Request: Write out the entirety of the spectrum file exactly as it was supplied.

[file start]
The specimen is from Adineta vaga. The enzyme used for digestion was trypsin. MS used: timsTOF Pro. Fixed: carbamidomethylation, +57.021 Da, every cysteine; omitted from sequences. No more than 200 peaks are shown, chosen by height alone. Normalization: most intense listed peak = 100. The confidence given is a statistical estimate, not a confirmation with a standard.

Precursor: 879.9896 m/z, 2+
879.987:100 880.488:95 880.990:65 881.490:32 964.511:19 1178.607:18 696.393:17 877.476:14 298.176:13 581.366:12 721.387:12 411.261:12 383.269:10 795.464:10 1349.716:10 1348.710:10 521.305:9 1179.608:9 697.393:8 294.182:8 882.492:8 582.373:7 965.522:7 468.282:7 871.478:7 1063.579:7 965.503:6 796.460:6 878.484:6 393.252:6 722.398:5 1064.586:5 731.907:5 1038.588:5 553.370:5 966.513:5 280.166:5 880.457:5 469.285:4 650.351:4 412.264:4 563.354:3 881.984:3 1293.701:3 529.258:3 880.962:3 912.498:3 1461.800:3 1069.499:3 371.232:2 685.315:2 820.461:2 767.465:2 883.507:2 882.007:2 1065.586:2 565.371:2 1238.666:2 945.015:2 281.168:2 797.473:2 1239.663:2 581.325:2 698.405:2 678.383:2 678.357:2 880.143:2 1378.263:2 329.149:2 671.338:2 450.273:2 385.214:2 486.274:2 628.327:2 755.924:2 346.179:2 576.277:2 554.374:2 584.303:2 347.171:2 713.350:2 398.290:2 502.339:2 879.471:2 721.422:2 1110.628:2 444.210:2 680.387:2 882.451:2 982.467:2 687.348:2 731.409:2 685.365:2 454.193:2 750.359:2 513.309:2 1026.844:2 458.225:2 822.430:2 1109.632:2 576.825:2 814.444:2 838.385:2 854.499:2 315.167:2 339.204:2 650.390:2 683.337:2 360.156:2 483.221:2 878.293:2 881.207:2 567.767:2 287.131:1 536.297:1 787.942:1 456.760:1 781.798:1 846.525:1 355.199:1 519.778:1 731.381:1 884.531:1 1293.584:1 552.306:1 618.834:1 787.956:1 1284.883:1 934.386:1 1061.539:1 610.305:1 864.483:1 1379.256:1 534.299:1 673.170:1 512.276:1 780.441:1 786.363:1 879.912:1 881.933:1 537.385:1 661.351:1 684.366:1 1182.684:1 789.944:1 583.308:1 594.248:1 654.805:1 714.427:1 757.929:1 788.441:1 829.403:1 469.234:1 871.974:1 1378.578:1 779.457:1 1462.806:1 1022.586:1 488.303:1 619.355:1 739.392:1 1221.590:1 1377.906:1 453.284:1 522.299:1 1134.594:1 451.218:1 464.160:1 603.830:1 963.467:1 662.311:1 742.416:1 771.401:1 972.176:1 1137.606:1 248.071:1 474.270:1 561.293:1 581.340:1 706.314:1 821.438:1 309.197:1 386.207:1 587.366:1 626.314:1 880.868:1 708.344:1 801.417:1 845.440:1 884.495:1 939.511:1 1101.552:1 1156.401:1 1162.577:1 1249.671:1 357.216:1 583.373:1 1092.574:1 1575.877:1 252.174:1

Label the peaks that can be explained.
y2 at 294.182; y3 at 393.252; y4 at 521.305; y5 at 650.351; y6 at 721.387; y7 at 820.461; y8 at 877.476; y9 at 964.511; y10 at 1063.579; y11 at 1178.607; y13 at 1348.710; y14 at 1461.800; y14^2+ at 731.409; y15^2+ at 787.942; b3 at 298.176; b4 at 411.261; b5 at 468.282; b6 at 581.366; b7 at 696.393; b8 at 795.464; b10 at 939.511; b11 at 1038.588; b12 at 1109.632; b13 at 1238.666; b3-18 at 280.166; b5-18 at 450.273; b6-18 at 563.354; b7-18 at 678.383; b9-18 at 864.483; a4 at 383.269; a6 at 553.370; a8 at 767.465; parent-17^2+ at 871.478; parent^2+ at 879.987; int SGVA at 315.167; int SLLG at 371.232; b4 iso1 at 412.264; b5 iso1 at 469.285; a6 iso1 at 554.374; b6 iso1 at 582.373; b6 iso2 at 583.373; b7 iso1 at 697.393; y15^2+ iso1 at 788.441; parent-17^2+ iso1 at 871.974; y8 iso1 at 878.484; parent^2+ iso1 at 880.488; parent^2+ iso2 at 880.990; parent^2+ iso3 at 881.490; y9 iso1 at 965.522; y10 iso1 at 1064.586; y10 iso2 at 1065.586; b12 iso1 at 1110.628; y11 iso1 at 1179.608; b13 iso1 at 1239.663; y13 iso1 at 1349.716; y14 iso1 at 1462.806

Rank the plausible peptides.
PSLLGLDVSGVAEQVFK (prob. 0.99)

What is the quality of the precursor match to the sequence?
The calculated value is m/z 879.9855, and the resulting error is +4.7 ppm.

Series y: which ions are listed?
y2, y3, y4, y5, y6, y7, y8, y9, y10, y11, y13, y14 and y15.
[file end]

The specimen is from Adineta vaga. The enzyme used for digestion was trypsin. MS used: timsTOF Pro. Fixed: carbamidomethylation, +57.021 Da, every cysteine; omitted from sequences. No more than 200 peaks are shown, chosen by height alone. Normalization: most intense listed peak = 100. The confidence given is a statistical estimate, not a confirmation with a standard.

Precursor: 879.9896 m/z, 2+
879.987:100 880.488:95 880.990:65 881.490:32 964.511:19 1178.607:18 696.393:17 877.476:14 298.176:13 581.366:12 721.387:12 411.261:12 383.269:10 795.464:10 1349.716:10 1348.710:10 521.305:9 1179.608:9 697.393:8 294.182:8 882.492:8 582.373:7 965.522:7 468.282:7 871.478:7 1063.579:7 965.503:6 796.460:6 878.484:6 393.252:6 722.398:5 1064.586:5 731.907:5 1038.588:5 553.370:5 966.513:5 280.166:5 880.457:5 469.285:4 650.351:4 412.264:4 563.354:3 881.984:3 1293.701:3 529.258:3 880.962:3 912.498:3 1461.800:3 1069.499:3 371.232:2 685.315:2 820.461:2 767.465:2 883.507:2 882.007:2 1065.586:2 565.371:2 1238.666:2 945.015:2 281.168:2 797.473:2 1239.663:2 581.325:2 698.405:2 678.383:2 678.357:2 880.143:2 1378.263:2 329.149:2 671.338:2 450.273:2 385.214:2 486.274:2 628.327:2 755.924:2 346.179:2 576.277:2 554.374:2 584.303:2 347.171:2 713.350:2 398.290:2 502.339:2 879.471:2 721.422:2 1110.628:2 444.210:2 680.387:2 882.451:2 982.467:2 687.348:2 731.409:2 685.365:2 454.193:2 750.359:2 513.309:2 1026.844:2 458.225:2 822.430:2 1109.632:2 576.825:2 814.444:2 838.385:2 854.499:2 315.167:2 339.204:2 650.390:2 683.337:2 360.156:2 483.221:2 878.293:2 881.207:2 567.767:2 287.131:1 536.297:1 787.942:1 456.760:1 781.798:1 846.525:1 355.199:1 519.778:1 731.381:1 884.531:1 1293.584:1 552.306:1 618.834:1 787.956:1 1284.883:1 934.386:1 1061.539:1 610.305:1 864.483:1 1379.256:1 534.299:1 673.170:1 512.276:1 780.441:1 786.363:1 879.912:1 881.933:1 537.385:1 661.351:1 684.366:1 1182.684:1 789.944:1 583.308:1 594.248:1 654.805:1 714.427:1 757.929:1 788.441:1 829.403:1 469.234:1 871.974:1 1378.578:1 779.457:1 1462.806:1 1022.586:1 488.303:1 619.355:1 739.392:1 1221.590:1 1377.906:1 453.284:1 522.299:1 1134.594:1 451.218:1 464.160:1 603.830:1 963.467:1 662.311:1 742.416:1 771.401:1 972.176:1 1137.606:1 248.071:1 474.270:1 561.293:1 581.340:1 706.314:1 821.438:1 309.197:1 386.207:1 587.366:1 626.314:1 880.868:1 708.344:1 801.417:1 845.440:1 884.495:1 939.511:1 1101.552:1 1156.401:1 1162.577:1 1249.671:1 357.216:1 583.373:1 1092.574:1 1575.877:1 252.174:1

Label the peaks that can be explained.
y2 at 294.182; y3 at 393.252; y4 at 521.305; y5 at 650.351; y6 at 721.387; y7 at 820.461; y8 at 877.476; y9 at 964.511; y10 at 1063.579; y11 at 1178.607; y13 at 1348.710; y14 at 1461.800; y14^2+ at 731.409; y15^2+ at 787.942; b3 at 298.176; b4 at 411.261; b5 at 468.282; b6 at 581.366; b7 at 696.393; b8 at 795.464; b10 at 939.511; b11 at 1038.588; b12 at 1109.632; b13 at 1238.666; b3-18 at 280.166; b5-18 at 450.273; b6-18 at 563.354; b7-18 at 678.383; b9-18 at 864.483; a4 at 383.269; a6 at 553.370; a8 at 767.465; parent-17^2+ at 871.478; parent^2+ at 879.987; int SGVA at 315.167; int SLLG at 371.232; b4 iso1 at 412.264; b5 iso1 at 469.285; a6 iso1 at 554.374; b6 iso1 at 582.373; b6 iso2 at 583.373; b7 iso1 at 697.393; y15^2+ iso1 at 788.441; parent-17^2+ iso1 at 871.974; y8 iso1 at 878.484; parent^2+ iso1 at 880.488; parent^2+ iso2 at 880.990; parent^2+ iso3 at 881.490; y9 iso1 at 965.522; y10 iso1 at 1064.586; y10 iso2 at 1065.586; b12 iso1 at 1110.628; y11 iso1 at 1179.608; b13 iso1 at 1239.663; y13 iso1 at 1349.716; y14 iso1 at 1462.806

Rank the plausible peptides.
PSLLGLDVSGVAEQVFK (prob. 0.99)

What is the quality of the precursor match to the sequence?
The calculated value is m/z 879.9855, and the resulting error is +4.7 ppm.

Series y: which ions are listed?
y2, y3, y4, y5, y6, y7, y8, y9, y10, y11, y13, y14 and y15.